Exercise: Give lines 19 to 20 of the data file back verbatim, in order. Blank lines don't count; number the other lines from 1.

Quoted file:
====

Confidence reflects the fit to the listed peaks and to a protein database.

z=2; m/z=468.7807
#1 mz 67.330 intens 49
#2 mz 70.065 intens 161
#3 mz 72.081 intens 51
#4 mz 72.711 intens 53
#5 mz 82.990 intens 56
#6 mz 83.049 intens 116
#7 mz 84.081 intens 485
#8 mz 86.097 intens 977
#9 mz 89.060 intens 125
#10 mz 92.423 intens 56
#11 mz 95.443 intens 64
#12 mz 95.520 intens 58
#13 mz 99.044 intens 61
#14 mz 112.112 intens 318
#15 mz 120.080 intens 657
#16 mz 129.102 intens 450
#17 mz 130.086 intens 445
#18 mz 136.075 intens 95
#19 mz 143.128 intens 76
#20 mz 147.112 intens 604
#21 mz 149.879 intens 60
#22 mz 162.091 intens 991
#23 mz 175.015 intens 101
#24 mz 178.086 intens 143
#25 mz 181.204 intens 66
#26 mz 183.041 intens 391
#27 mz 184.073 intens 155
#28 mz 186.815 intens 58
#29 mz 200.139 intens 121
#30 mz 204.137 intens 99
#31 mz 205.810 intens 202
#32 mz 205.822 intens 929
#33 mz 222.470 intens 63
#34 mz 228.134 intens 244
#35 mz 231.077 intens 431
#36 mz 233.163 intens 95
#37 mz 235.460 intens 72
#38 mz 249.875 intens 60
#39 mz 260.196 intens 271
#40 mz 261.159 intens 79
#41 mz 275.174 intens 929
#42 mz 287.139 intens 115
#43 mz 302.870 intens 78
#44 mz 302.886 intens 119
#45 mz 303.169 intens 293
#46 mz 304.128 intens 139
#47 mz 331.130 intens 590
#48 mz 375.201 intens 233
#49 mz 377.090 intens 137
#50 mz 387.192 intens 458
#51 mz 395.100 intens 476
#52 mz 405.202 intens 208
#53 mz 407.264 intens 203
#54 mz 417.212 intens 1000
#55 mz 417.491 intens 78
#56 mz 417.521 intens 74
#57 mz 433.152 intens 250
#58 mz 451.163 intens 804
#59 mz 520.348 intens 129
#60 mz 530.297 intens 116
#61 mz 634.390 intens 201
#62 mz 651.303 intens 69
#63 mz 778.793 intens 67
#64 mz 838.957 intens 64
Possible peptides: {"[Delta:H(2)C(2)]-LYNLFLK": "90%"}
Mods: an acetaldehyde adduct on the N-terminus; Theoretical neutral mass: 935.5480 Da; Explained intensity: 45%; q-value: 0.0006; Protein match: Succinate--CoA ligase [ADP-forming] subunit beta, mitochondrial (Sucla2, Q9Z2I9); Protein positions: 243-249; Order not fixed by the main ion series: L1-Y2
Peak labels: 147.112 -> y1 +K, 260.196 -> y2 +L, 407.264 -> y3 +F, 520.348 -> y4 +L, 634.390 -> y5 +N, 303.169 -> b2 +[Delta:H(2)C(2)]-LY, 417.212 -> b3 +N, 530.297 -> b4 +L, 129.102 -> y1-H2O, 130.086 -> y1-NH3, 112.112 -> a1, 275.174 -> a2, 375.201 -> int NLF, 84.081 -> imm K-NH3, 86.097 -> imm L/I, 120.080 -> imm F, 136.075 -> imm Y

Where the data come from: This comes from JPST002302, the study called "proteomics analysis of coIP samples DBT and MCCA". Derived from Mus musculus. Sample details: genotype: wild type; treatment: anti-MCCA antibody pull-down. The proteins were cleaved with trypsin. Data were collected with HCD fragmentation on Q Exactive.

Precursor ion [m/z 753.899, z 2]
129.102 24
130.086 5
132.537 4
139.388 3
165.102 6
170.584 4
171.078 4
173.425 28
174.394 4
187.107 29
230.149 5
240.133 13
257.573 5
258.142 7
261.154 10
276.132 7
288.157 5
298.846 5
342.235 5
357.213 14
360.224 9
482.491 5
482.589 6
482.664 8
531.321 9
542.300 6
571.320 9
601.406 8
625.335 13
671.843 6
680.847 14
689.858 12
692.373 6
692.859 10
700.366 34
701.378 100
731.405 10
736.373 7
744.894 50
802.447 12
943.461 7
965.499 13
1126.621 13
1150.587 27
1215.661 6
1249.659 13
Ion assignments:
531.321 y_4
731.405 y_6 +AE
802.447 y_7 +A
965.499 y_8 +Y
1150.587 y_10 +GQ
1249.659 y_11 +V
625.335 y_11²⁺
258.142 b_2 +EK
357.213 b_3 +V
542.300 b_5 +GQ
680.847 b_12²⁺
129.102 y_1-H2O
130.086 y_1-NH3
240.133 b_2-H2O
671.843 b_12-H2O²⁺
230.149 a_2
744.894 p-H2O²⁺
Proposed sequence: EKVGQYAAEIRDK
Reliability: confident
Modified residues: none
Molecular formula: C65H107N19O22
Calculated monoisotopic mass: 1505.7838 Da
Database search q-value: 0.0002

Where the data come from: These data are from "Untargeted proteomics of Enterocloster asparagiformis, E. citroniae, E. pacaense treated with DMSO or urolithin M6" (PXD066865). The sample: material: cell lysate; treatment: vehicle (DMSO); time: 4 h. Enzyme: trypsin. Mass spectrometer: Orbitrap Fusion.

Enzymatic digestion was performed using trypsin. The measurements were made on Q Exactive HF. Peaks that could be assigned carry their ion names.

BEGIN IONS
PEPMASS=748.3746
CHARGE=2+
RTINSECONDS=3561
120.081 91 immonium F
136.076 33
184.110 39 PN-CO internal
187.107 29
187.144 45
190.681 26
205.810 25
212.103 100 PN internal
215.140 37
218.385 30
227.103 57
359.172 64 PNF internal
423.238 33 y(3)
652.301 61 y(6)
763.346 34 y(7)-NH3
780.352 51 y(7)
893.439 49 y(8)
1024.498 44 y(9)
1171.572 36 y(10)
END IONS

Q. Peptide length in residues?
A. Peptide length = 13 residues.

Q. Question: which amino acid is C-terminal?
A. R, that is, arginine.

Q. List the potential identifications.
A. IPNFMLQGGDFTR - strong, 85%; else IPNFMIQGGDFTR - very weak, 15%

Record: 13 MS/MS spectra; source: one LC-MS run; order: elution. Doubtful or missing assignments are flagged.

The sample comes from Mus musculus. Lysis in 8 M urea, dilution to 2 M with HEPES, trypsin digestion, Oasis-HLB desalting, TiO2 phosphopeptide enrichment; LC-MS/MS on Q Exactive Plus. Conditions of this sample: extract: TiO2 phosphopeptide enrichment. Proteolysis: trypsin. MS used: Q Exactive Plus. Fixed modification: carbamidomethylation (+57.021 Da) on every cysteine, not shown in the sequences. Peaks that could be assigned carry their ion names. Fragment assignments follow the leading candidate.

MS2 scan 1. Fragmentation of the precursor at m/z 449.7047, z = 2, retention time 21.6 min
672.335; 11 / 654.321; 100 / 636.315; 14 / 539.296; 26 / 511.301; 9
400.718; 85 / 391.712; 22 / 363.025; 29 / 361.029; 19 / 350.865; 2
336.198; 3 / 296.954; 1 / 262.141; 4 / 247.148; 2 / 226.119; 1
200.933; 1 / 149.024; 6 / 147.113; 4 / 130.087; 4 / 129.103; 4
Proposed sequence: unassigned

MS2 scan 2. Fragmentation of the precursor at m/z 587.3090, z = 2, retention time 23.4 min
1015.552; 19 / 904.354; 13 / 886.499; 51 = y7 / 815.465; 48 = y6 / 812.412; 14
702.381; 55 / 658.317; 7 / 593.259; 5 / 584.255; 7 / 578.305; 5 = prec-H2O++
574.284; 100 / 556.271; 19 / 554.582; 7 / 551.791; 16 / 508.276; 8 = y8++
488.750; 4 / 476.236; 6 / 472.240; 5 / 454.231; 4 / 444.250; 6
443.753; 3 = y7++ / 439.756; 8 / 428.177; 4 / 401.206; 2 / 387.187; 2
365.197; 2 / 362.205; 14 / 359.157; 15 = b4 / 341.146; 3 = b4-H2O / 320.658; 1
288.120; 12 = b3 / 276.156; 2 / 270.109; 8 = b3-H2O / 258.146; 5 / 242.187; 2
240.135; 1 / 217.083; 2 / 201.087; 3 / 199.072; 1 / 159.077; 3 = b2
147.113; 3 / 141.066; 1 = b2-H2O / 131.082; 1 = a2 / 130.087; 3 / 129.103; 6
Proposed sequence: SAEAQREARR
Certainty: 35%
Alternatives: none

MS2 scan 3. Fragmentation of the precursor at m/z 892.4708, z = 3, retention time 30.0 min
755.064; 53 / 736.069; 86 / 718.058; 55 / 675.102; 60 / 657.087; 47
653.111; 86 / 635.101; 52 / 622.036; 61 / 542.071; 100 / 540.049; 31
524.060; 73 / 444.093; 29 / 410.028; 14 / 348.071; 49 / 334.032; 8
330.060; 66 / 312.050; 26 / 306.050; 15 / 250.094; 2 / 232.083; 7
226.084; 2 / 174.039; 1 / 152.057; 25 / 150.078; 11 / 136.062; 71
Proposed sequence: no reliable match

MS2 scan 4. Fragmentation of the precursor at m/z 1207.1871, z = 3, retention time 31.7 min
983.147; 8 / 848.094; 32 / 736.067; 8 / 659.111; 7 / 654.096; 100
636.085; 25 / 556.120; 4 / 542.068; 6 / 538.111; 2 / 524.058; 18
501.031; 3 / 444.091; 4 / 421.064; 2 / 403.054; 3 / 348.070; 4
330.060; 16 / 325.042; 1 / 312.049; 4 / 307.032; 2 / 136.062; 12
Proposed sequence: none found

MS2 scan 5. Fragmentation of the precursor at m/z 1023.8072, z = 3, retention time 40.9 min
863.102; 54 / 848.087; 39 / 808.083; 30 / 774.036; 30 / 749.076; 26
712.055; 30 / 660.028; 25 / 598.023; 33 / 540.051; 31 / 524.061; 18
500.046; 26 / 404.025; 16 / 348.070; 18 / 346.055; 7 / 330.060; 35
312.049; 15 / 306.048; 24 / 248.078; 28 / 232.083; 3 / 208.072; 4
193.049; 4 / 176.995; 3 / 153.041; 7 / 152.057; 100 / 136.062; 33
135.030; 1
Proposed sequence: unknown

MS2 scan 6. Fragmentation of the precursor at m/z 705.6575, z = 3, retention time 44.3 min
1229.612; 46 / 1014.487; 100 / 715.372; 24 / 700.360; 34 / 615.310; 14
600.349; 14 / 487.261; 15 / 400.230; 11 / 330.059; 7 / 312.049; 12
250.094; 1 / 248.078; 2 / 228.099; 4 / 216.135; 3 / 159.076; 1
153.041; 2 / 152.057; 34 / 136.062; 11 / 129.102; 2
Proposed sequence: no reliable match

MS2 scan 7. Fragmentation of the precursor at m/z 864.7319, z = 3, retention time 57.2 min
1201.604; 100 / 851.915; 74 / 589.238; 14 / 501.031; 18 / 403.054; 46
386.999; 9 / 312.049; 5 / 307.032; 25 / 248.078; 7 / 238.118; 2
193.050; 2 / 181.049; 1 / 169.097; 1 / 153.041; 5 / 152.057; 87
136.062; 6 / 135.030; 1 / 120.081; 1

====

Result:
#17 mz 130.086 intens 445
#18 mz 136.075 intens 95